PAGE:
A short article looking at the 20% VAT rate increase in the UK and what this means for consumers, retailers and the Bank Of England.
Thecoalition Government's VAT increase could hit some of the poorest people in theUKand shadow chancellor Alan Johnson also believes this fact too. When unveilingthe VAT rise over the summer, George Osborne said it would raise more than£13bn a year by end of the parliament term. Although they will end up payingless VAT in total, lower income households spend a bigger share of theirincomes on taxed goods, meaning they are proportionately harder hit.
A localcharity shop in Leicestershire believes the increase in VAT means that wewill need to raise an additional £7,000 in funds this year to ensure that theycan continue to support the thousands of people who come for their help. Thecharity, Charity-Link, helps over 5,000 vulnerable children, young people,families and the elderly in the region each year.
Thegovernment says the rise is necessary to help bring down the UK's highbudget deficit. Chancellor Osborne said it was a move that was more"progressive" than a hike in income tax or National Insurance.
It has beenclaimed that many retailers are planning to use the tax rise to"mask" more extensive price increases however; the VAT rise may spura broader increase in the price of goods, according to a survey of 200 seniormanagers by accountancy group KPMG. It said 60% of retailers and consumerproduct manufacturers planned to increase their prices over and above the VATrise. The tax rise will also increase the advantage of big online vendors, whoavoid charging VAT altogether on small items by shipping them through the Channel Islands. This is possibly the most damaging taxavoidance scheme in the last decade, as it has a direct impact of virtuallyevery single UKretail business.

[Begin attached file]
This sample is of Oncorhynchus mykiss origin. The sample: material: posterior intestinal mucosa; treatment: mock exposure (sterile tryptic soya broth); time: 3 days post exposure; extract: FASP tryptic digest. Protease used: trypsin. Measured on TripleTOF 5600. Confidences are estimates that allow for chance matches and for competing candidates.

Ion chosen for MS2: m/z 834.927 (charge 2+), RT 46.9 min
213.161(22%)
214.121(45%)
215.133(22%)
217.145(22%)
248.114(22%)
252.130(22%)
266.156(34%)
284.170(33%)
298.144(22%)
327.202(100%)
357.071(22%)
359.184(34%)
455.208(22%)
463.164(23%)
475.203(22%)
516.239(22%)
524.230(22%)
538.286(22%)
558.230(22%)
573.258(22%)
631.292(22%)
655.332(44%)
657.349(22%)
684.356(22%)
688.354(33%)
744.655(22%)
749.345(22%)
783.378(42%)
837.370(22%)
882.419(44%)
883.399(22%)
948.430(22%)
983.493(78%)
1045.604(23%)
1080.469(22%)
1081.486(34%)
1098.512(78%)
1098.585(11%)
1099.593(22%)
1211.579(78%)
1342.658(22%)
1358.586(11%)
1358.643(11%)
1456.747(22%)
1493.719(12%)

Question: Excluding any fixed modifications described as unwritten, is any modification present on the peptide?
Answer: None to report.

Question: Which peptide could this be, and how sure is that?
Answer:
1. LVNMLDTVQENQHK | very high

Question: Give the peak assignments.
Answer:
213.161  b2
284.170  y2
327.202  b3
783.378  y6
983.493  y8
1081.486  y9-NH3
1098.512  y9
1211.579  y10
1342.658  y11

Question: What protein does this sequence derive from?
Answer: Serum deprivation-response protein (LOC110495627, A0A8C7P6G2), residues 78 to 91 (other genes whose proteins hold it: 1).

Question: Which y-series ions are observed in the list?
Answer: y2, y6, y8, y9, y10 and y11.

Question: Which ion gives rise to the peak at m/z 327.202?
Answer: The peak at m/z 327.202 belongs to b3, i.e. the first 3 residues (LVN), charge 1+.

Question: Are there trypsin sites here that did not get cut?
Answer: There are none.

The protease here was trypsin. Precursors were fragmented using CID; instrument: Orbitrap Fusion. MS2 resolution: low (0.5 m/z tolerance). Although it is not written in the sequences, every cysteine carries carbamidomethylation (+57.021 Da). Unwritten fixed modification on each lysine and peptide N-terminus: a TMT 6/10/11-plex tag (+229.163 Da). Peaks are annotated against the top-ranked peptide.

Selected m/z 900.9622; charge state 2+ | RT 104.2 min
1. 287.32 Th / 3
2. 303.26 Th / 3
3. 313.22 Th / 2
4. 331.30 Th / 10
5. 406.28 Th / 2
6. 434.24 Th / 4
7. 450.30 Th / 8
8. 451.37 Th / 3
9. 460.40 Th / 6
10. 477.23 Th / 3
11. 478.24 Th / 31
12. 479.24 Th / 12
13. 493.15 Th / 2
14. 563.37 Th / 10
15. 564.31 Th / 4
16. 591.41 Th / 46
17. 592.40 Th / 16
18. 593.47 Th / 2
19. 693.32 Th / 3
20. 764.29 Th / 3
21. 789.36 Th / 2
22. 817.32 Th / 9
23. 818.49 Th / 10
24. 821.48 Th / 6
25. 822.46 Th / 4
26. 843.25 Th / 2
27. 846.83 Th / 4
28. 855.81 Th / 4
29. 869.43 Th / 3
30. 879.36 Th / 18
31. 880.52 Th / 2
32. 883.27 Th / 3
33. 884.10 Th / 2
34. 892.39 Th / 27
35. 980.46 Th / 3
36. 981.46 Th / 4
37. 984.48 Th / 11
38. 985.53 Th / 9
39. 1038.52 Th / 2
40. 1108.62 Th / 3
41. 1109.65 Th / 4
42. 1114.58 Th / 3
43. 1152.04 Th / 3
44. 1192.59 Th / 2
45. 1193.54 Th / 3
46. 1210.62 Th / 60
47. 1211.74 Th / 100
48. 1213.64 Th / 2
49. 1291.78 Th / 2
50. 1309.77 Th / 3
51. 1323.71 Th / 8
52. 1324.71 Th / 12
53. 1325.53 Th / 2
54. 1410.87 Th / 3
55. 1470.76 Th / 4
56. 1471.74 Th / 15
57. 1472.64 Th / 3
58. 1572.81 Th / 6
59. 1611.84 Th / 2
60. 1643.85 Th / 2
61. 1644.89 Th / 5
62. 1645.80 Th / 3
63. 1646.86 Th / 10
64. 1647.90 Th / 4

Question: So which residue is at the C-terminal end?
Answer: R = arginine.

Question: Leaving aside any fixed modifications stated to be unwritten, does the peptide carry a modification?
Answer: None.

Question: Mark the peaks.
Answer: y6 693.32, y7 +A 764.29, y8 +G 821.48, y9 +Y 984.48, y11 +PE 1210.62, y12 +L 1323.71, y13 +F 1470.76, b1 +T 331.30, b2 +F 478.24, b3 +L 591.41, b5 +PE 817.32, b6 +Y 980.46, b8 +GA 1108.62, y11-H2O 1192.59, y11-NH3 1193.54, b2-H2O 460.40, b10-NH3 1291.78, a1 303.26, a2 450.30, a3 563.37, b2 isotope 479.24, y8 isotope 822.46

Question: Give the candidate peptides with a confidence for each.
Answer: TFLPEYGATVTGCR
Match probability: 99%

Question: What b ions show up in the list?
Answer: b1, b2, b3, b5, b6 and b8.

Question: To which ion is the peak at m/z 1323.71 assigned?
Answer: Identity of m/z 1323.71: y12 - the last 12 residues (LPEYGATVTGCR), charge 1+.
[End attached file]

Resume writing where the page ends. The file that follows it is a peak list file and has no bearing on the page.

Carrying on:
But manylarge retailers have said they will pass through the cost of the tax rise onlygradually, although many analysts believe this may just be because it is notfeasible for them to raise all of their prices overnight.
The BritishBeer and Pub Association (BBPA) predicted that up to 10,000 jobs could goin the brewing and pub sectors as VAT compounded a concurrent tax hike on beer.With a ten pence tax increase on a pint in the past year, duty and VAT on a pubpint is now 77 per cent higher than in January 1997.
The VATrise is also a worry for the Bank of England. At 3.3%, the annual rise in theconsumer prices index is already well above the Bank's target of 2%, and theincreased VAT rate is likely to push inflation towards 4% this year, analystssay.
Member ofthe Bank's policy-setting committee, have voted repeatedly for a rate rise inrecent months, to head off the inflation risk but other members think the highinflation is due to a number of one-off events, not least the VAT rise, andwill subside once government austerity measures kick in.
Economically,it’s certainly going to be a tough time for UK businesses and consumers overthe next coming months.
Theauthor works for an accountancy company specializing in vatregistrations.